I find television very educating. Every time somebody turns on the set, I go into the other room and read a book. - Groucho Marx

Science(!) Doesn’t Care About Your Feelings: Richard Dawkins and Evolution


by Joe DeMartino
July 7, 2012

Scientists don’t get ticker-tape parades.

OK, that’s not entirely true. At one point, it was entirely possible for a man in a lab coat to be cheered on by throngs of grateful citizens while riding in a Cadillac down Broadway. You had to discover the hell out of something, though. Put it this way: they didn’t give one to Jonas Salk, and all he did was cure polio. You basically have to either a) go to the moon, in which case you’re probably not really a scientist and more of a pulp comic science hero, or b) literally be Albert Einstein, in which case you both discovered something that fundamentally changed the way we looked at the world and had the most meme-worthy hair in the pre-Internet era.

Richard Dawkins isn’t about to break this trend. Let’s get this out of the way real quick: Dawkins comes off as kind of a jerk sometimes. I’m not saying he is a jerk, it’s just that he’s central casting’s dream for a morally bankrupt scientist: flat affect, comes off as somewhat emotionally empty, not only British but posh British, favors weird floral-print shirts (although this seems to have been a youthful affectation in “Evolution of the Eye” -- he’s in suits all the time these days), and at one point, he actually strokes an owl while he’s lecturing.

On top of all that? Totally an atheist. That doesn’t play terribly well in this country -- we distrust atheists more than we distrust lawyers.

The gorgeous thing about science -- about well-done, by-the-book science that has been subject to cruel and merciless peer review and stood on its own -- is that it doesn’t matter who is presenting it. You could have the biggest prick in the universe explain to you the Second Law of Thermodynamics, and it’d hold up if you cared to test it yourself. In its purest form, it’s totally separate from personality -- it simply is a Thing that is True.

Dawkins complicates this. It’s not really his fault that he does -- a scientifically literate populace would simply look at his work and judge it on merit -- but his position as Godless Ivory Tower Intellectual No. 1 makes it difficult for those he’s trying to convince to really take him seriously. They’re going to do one of two things*: not even bother to watch what Dawkins is presenting, or watch it in a mocking tone. Oh, sure, Rick, the eye totally evolved. Right. Communist.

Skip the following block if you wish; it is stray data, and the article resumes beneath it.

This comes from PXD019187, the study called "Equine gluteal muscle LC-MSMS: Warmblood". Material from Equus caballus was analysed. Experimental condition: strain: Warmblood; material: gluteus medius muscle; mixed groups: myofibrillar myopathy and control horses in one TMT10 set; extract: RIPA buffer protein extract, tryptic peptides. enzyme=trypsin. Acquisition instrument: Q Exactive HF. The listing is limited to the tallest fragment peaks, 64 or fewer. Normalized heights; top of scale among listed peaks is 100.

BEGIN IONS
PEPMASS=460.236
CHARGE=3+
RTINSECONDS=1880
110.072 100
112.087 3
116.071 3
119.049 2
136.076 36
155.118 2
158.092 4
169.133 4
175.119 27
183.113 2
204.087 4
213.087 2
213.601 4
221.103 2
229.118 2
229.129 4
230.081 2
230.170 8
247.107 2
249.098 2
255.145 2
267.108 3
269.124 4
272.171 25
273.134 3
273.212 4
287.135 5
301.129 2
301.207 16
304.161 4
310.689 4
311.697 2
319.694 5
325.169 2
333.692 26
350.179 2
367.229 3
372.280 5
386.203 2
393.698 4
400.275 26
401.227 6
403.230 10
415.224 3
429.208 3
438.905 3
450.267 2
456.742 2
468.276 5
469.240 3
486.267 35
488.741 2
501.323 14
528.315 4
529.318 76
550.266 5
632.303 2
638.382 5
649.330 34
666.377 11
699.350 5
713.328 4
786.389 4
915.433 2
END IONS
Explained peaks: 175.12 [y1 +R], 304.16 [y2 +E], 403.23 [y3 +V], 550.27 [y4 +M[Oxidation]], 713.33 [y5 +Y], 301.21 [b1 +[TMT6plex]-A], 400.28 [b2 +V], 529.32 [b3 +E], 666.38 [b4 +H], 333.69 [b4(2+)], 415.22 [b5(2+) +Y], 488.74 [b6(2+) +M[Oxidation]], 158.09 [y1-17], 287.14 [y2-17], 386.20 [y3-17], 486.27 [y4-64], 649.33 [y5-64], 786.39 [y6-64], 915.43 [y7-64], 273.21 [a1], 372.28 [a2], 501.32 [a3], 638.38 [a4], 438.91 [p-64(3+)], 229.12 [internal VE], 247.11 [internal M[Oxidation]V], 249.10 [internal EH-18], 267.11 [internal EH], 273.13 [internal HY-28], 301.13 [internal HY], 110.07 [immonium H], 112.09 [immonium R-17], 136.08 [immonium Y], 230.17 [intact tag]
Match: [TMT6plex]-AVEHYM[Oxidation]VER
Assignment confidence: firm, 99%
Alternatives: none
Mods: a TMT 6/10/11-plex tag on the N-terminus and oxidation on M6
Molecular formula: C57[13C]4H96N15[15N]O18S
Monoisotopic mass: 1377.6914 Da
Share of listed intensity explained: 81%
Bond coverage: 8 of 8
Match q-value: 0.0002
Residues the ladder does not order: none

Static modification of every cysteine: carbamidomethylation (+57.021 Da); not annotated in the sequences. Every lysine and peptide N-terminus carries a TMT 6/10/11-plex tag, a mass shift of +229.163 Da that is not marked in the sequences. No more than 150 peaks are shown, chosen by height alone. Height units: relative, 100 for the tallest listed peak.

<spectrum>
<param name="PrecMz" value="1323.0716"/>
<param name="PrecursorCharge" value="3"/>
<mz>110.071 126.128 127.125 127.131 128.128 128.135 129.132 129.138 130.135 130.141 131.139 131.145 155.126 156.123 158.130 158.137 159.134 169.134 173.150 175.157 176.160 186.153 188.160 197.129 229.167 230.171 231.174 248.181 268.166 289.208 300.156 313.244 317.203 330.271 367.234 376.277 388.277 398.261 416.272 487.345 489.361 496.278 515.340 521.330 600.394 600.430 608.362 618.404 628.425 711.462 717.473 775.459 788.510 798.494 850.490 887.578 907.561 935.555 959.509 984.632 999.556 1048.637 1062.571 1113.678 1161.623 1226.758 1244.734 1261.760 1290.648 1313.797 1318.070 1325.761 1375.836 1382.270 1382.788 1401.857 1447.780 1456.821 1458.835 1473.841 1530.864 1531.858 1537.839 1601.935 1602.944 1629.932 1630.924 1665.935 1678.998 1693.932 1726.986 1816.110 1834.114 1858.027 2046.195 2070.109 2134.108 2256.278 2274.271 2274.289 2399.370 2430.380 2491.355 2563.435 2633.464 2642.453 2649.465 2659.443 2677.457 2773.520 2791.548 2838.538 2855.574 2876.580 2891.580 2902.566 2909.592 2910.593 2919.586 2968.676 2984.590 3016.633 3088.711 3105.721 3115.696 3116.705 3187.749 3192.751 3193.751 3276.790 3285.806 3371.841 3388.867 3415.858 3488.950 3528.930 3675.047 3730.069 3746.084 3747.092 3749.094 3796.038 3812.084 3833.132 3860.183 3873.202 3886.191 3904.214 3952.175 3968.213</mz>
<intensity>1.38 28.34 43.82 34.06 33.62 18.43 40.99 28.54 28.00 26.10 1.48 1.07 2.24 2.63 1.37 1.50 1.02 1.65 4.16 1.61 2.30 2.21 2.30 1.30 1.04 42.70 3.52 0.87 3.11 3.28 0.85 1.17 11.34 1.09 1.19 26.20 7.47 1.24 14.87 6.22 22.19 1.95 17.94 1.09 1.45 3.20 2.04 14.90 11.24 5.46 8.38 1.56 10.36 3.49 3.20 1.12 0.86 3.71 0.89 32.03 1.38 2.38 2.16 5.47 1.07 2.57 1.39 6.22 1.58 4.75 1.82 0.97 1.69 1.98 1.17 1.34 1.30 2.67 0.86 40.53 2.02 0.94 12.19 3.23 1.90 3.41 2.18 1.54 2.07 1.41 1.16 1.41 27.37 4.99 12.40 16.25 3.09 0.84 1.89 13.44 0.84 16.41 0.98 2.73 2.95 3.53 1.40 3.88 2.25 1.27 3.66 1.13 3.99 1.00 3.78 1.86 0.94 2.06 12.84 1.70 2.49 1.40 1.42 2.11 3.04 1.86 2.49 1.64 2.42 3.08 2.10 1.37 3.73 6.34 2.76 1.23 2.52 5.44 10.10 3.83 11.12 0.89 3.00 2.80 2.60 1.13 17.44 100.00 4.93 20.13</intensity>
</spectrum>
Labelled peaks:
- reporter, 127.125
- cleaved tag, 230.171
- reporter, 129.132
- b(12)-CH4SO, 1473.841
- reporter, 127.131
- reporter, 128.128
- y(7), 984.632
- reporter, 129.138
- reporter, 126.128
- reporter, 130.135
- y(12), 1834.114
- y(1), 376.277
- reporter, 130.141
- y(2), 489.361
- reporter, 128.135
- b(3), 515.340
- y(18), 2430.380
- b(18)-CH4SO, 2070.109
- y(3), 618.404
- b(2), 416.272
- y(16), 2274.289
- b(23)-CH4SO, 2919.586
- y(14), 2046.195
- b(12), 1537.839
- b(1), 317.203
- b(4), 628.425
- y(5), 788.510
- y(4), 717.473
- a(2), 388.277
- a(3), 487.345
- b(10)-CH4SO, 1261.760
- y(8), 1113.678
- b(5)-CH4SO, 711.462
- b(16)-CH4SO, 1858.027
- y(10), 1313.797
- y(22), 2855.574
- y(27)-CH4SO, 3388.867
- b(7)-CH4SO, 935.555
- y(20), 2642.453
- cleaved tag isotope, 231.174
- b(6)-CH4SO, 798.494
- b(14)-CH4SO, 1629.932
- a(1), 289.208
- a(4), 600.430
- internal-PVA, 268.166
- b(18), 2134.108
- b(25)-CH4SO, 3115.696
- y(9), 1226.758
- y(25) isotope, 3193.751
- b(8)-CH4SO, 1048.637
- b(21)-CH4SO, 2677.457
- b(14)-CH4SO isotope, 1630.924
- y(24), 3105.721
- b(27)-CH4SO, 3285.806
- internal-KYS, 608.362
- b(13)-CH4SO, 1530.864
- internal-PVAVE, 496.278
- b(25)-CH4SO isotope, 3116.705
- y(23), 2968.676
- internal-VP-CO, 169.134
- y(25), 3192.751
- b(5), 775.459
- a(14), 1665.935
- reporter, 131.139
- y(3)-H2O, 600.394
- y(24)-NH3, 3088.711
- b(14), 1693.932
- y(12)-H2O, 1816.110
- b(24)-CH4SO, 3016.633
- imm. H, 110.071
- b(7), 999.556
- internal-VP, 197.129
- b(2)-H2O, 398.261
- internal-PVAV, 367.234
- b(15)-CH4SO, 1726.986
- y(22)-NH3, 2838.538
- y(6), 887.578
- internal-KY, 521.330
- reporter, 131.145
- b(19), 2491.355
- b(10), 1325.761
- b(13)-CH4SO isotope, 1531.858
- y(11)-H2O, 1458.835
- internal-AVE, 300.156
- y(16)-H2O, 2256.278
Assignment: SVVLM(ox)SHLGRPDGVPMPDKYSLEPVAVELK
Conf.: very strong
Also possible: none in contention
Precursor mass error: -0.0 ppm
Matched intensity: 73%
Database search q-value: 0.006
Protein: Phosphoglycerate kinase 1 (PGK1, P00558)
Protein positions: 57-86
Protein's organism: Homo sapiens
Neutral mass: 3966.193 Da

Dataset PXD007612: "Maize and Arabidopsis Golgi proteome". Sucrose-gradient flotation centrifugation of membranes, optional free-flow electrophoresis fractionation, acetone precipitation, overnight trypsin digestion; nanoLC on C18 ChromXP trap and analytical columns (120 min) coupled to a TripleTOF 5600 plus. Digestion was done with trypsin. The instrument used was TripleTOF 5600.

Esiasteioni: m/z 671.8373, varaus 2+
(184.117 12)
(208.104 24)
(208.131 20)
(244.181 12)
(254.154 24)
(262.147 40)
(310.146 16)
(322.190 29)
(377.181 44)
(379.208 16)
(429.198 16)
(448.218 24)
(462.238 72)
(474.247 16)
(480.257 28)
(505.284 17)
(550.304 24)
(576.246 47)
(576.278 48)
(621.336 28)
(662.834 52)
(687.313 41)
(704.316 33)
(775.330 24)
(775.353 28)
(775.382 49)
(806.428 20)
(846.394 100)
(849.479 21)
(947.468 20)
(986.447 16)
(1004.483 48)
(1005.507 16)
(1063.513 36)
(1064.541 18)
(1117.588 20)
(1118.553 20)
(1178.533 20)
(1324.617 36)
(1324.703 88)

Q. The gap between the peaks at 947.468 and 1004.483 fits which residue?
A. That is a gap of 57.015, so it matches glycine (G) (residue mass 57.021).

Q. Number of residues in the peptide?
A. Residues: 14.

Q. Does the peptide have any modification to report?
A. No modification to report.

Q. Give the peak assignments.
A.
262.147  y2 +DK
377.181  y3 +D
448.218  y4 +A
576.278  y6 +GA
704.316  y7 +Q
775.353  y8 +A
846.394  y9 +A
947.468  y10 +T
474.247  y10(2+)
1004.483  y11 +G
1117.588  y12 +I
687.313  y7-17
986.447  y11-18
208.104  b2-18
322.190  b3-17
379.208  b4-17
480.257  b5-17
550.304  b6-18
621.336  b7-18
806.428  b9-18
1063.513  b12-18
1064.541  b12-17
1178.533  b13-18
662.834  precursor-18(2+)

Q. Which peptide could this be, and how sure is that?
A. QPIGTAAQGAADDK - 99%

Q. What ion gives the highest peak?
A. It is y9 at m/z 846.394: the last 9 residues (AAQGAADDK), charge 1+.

All of this is too bad, because for all his (honestly minor) personality quirks, Dawkins is a top-flight evolutionary biologist. His book The Selfish Gene is a really stellar book -- a comprehensive argument for the gene-centered view of evolution. You can learn a lot from the man on things related to natural selection and the like. He’s put an awful lot of work into the whole bit, and it shows. He starts off this short presentation by postulating that the eye is a huge problem in evolutionary biology -- that it’s one of the first things people look to when seeking to disprove* evolution or offer an intelligent design explanation.

*One of the funnier videos on YouTube is called “Kirk Cameron and Bananas”, in which the former Growing Pains actor and evangelist Ray Comfort explain how the banana, since it is obviously designed to fit perfectly in the human hand, is a “nightmare” for atheists and supporters of the theory of evolution. This isn’t particularly persuasive, but it’s truly laughable when you consider that a wild banana looks something like this, and that the only reason they look like they’ve been designed is because, through cultivation and culling, we were the ones who designed them. In conclusion: for chrissakes, Kirk Cameron, open up Wiki-fucking-pedia the next time you have it in your head to make a video.

In the course of less than twenty minutes, Dawkins takes this admittedly problematic issue and thoroughly explains it in a way that children can (and seem to very quickly) understand. It’s all about long swathes of time, you see, and gradual, systematic improvements. It’s difficult for us to think in terms of millions or billions of years -- most of us can’t think past tomorrow -- but for an evolutionary biologist, it’s absolutely necessary. The biggest benefit to learning about evolution (aside from the fact that it makes you think correctly about some very fundamental things) is that you’re suddenly encouraged to take the long view -- that instead of existing in isolation, you’re part of a system that will last as long as life exists, on this planet or any other.

Maybe that doesn’t deserve a ticker-tape parade, but in Richard Dawkins’s case, I think it merits our attention.

Joe DeMartino is a Connecticut-based writer who grew up wanting to be Ted Williams, but you would not BELIEVE how hard it is to hit a baseball, so he gave that up because he writes words OK. He talks about exploding suns, video games, karaoke, and other cool shit at his blog. He can be emailed at jddemartino@gmail.com and tweeted at @thetoycannon. He writes about sports elsewhere. The sports sells better.